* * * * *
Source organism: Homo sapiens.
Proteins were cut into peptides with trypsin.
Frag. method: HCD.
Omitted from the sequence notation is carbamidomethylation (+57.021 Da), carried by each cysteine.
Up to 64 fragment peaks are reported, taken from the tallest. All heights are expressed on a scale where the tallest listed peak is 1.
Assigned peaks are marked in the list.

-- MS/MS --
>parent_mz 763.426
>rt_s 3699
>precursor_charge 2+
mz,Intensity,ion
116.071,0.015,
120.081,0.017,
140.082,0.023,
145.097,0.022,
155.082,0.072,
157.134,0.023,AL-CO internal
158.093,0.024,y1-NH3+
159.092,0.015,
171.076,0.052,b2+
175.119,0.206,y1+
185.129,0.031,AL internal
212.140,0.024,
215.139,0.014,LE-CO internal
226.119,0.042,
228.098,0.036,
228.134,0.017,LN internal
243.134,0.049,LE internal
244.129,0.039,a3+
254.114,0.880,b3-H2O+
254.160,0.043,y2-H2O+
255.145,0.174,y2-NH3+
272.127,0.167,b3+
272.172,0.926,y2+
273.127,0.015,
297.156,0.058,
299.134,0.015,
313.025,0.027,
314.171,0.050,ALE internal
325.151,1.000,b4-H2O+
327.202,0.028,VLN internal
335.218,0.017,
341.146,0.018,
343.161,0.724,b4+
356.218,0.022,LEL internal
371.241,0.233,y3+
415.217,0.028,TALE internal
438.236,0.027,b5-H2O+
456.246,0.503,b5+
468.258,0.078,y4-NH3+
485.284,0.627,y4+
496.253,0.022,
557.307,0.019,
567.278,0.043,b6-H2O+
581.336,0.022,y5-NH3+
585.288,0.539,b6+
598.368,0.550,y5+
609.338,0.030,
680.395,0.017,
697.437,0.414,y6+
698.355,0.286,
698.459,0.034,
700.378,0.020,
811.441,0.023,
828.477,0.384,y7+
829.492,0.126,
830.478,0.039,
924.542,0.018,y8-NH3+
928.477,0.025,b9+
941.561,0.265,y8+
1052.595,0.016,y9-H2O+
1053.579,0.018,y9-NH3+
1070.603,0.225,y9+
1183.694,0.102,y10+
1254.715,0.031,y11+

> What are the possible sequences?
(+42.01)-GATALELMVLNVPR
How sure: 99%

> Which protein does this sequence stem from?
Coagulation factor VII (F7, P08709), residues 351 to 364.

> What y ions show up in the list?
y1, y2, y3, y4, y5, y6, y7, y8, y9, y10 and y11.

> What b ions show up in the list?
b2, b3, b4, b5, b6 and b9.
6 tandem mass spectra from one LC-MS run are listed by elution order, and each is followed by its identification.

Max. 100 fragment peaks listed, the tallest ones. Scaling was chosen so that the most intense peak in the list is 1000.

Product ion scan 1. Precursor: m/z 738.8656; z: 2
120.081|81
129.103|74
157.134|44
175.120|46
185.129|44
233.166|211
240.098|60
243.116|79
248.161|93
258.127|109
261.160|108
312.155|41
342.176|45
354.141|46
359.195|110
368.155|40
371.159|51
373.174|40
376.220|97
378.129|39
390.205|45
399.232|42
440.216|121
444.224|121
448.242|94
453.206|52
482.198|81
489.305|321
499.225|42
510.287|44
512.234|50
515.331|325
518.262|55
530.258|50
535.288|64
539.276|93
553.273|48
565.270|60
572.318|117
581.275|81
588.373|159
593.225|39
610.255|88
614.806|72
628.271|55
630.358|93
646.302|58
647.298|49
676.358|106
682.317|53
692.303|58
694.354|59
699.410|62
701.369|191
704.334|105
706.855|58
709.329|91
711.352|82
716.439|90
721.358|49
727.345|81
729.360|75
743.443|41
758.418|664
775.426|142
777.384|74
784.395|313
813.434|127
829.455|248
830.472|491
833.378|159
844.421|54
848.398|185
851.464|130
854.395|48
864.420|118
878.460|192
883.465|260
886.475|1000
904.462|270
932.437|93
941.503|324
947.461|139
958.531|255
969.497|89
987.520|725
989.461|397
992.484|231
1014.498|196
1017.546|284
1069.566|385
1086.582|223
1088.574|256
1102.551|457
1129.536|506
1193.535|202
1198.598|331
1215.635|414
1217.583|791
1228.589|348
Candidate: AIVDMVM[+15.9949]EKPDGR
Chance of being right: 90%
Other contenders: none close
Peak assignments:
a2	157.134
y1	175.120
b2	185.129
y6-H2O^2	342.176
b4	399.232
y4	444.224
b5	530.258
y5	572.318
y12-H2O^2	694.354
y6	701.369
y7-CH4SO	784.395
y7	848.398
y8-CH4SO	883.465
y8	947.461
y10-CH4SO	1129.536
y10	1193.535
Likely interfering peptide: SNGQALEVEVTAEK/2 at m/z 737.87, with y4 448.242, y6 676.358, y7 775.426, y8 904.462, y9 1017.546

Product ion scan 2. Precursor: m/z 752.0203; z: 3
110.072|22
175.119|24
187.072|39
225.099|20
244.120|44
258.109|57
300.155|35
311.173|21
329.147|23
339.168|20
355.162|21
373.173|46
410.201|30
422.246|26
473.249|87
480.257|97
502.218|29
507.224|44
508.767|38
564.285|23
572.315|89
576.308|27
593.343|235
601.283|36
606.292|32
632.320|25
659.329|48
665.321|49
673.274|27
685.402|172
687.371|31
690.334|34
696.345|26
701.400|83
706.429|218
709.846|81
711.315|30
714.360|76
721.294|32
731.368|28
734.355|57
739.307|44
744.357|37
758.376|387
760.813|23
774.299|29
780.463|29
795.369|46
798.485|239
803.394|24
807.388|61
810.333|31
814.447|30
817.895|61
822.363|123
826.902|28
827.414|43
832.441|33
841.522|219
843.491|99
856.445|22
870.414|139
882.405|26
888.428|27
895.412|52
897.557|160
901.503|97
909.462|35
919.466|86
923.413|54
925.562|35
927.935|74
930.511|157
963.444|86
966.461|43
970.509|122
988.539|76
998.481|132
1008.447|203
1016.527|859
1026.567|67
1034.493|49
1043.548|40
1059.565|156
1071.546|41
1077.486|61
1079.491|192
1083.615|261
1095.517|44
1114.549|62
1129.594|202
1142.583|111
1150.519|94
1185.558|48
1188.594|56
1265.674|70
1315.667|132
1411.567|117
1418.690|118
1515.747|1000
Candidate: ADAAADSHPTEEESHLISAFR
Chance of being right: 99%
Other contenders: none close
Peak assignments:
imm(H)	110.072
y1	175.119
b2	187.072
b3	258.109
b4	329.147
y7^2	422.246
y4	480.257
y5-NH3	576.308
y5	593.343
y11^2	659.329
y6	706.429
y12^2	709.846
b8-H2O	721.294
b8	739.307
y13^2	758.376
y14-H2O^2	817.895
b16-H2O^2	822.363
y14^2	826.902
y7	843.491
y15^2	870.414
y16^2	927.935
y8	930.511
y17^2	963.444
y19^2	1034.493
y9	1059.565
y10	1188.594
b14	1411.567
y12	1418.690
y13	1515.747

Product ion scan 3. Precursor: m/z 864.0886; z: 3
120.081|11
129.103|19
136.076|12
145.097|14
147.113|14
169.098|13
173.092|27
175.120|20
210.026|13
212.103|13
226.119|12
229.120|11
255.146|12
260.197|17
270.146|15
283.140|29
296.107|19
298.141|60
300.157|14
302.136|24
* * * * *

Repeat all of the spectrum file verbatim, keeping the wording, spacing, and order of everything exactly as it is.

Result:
Source organism: Homo sapiens.
Proteins were cut into peptides with trypsin.
Frag. method: HCD.
Omitted from the sequence notation is carbamidomethylation (+57.021 Da), carried by each cysteine.
Up to 64 fragment peaks are reported, taken from the tallest. All heights are expressed on a scale where the tallest listed peak is 1.
Assigned peaks are marked in the list.

-- MS/MS --
>parent_mz 763.426
>rt_s 3699
>precursor_charge 2+
mz,Intensity,ion
116.071,0.015,
120.081,0.017,
140.082,0.023,
145.097,0.022,
155.082,0.072,
157.134,0.023,AL-CO internal
158.093,0.024,y1-NH3+
159.092,0.015,
171.076,0.052,b2+
175.119,0.206,y1+
185.129,0.031,AL internal
212.140,0.024,
215.139,0.014,LE-CO internal
226.119,0.042,
228.098,0.036,
228.134,0.017,LN internal
243.134,0.049,LE internal
244.129,0.039,a3+
254.114,0.880,b3-H2O+
254.160,0.043,y2-H2O+
255.145,0.174,y2-NH3+
272.127,0.167,b3+
272.172,0.926,y2+
273.127,0.015,
297.156,0.058,
299.134,0.015,
313.025,0.027,
314.171,0.050,ALE internal
325.151,1.000,b4-H2O+
327.202,0.028,VLN internal
335.218,0.017,
341.146,0.018,
343.161,0.724,b4+
356.218,0.022,LEL internal
371.241,0.233,y3+
415.217,0.028,TALE internal
438.236,0.027,b5-H2O+
456.246,0.503,b5+
468.258,0.078,y4-NH3+
485.284,0.627,y4+
496.253,0.022,
557.307,0.019,
567.278,0.043,b6-H2O+
581.336,0.022,y5-NH3+
585.288,0.539,b6+
598.368,0.550,y5+
609.338,0.030,
680.395,0.017,
697.437,0.414,y6+
698.355,0.286,
698.459,0.034,
700.378,0.020,
811.441,0.023,
828.477,0.384,y7+
829.492,0.126,
830.478,0.039,
924.542,0.018,y8-NH3+
928.477,0.025,b9+
941.561,0.265,y8+
1052.595,0.016,y9-H2O+
1053.579,0.018,y9-NH3+
1070.603,0.225,y9+
1183.694,0.102,y10+
1254.715,0.031,y11+

> What are the possible sequences?
(+42.01)-GATALELMVLNVPR
How sure: 99%

> Which protein does this sequence stem from?
Coagulation factor VII (F7, P08709), residues 351 to 364.

> What y ions show up in the list?
y1, y2, y3, y4, y5, y6, y7, y8, y9, y10 and y11.

> What b ions show up in the list?
b2, b3, b4, b5, b6 and b9.
6 tandem mass spectra from one LC-MS run are listed by elution order, and each is followed by its identification.

Max. 100 fragment peaks listed, the tallest ones. Scaling was chosen so that the most intense peak in the list is 1000.

Product ion scan 1. Precursor: m/z 738.8656; z: 2
120.081|81
129.103|74
157.134|44
175.120|46
185.129|44
233.166|211
240.098|60
243.116|79
248.161|93
258.127|109
261.160|108
312.155|41
342.176|45
354.141|46
359.195|110
368.155|40
371.159|51
373.174|40
376.220|97
378.129|39
390.205|45
399.232|42
440.216|121
444.224|121
448.242|94
453.206|52
482.198|81
489.305|321
499.225|42
510.287|44
512.234|50
515.331|325
518.262|55
530.258|50
535.288|64
539.276|93
553.273|48
565.270|60
572.318|117
581.275|81
588.373|159
593.225|39
610.255|88
614.806|72
628.271|55
630.358|93
646.302|58
647.298|49
676.358|106
682.317|53
692.303|58
694.354|59
699.410|62
701.369|191
704.334|105
706.855|58
709.329|91
711.352|82
716.439|90
721.358|49
727.345|81
729.360|75
743.443|41
758.418|664
775.426|142
777.384|74
784.395|313
813.434|127
829.455|248
830.472|491
833.378|159
844.421|54
848.398|185
851.464|130
854.395|48
864.420|118
878.460|192
883.465|260
886.475|1000
904.462|270
932.437|93
941.503|324
947.461|139
958.531|255
969.497|89
987.520|725
989.461|397
992.484|231
1014.498|196
1017.546|284
1069.566|385
1086.582|223
1088.574|256
1102.551|457
1129.536|506
1193.535|202
1198.598|331
1215.635|414
1217.583|791
1228.589|348
Candidate: AIVDMVM[+15.9949]EKPDGR
Chance of being right: 90%
Other contenders: none close
Peak assignments:
a2	157.134
y1	175.120
b2	185.129
y6-H2O^2	342.176
b4	399.232
y4	444.224
b5	530.258
y5	572.318
y12-H2O^2	694.354
y6	701.369
y7-CH4SO	784.395
y7	848.398
y8-CH4SO	883.465
y8	947.461
y10-CH4SO	1129.536
y10	1193.535
Likely interfering peptide: SNGQALEVEVTAEK/2 at m/z 737.87, with y4 448.242, y6 676.358, y7 775.426, y8 904.462, y9 1017.546

Product ion scan 2. Precursor: m/z 752.0203; z: 3
110.072|22
175.119|24
187.072|39
225.099|20
244.120|44
258.109|57
300.155|35
311.173|21
329.147|23
339.168|20
355.162|21
373.173|46
410.201|30
422.246|26
473.249|87
480.257|97
502.218|29
507.224|44
508.767|38
564.285|23
572.315|89
576.308|27
593.343|235
601.283|36
606.292|32
632.320|25
659.329|48
665.321|49
673.274|27
685.402|172
687.371|31
690.334|34
696.345|26
701.400|83
706.429|218
709.846|81
711.315|30
714.360|76
721.294|32
731.368|28
734.355|57
739.307|44
744.357|37
758.376|387
760.813|23
774.299|29
780.463|29
795.369|46
798.485|239
803.394|24
807.388|61
810.333|31
814.447|30
817.895|61
822.363|123
826.902|28
827.414|43
832.441|33
841.522|219
843.491|99
856.445|22
870.414|139
882.405|26
888.428|27
895.412|52
897.557|160
901.503|97
909.462|35
919.466|86
923.413|54
925.562|35
927.935|74
930.511|157
963.444|86
966.461|43
970.509|122
988.539|76
998.481|132
1008.447|203
1016.527|859
1026.567|67
1034.493|49
1043.548|40
1059.565|156
1071.546|41
1077.486|61
1079.491|192
1083.615|261
1095.517|44
1114.549|62
1129.594|202
1142.583|111
1150.519|94
1185.558|48
1188.594|56
1265.674|70
1315.667|132
1411.567|117
1418.690|118
1515.747|1000
Candidate: ADAAADSHPTEEESHLISAFR
Chance of being right: 99%
Other contenders: none close
Peak assignments:
imm(H)	110.072
y1	175.119
b2	187.072
b3	258.109
b4	329.147
y7^2	422.246
y4	480.257
y5-NH3	576.308
y5	593.343
y11^2	659.329
y6	706.429
y12^2	709.846
b8-H2O	721.294
b8	739.307
y13^2	758.376
y14-H2O^2	817.895
b16-H2O^2	822.363
y14^2	826.902
y7	843.491
y15^2	870.414
y16^2	927.935
y8	930.511
y17^2	963.444
y19^2	1034.493
y9	1059.565
y10	1188.594
b14	1411.567
y12	1418.690
y13	1515.747

Product ion scan 3. Precursor: m/z 864.0886; z: 3
120.081|11
129.103|19
136.076|12
145.097|14
147.113|14
169.098|13
173.092|27
175.120|20
210.026|13
212.103|13
226.119|12
229.120|11
255.146|12
260.197|17
270.146|15
283.140|29
296.107|19
298.141|60
300.157|14
302.136|24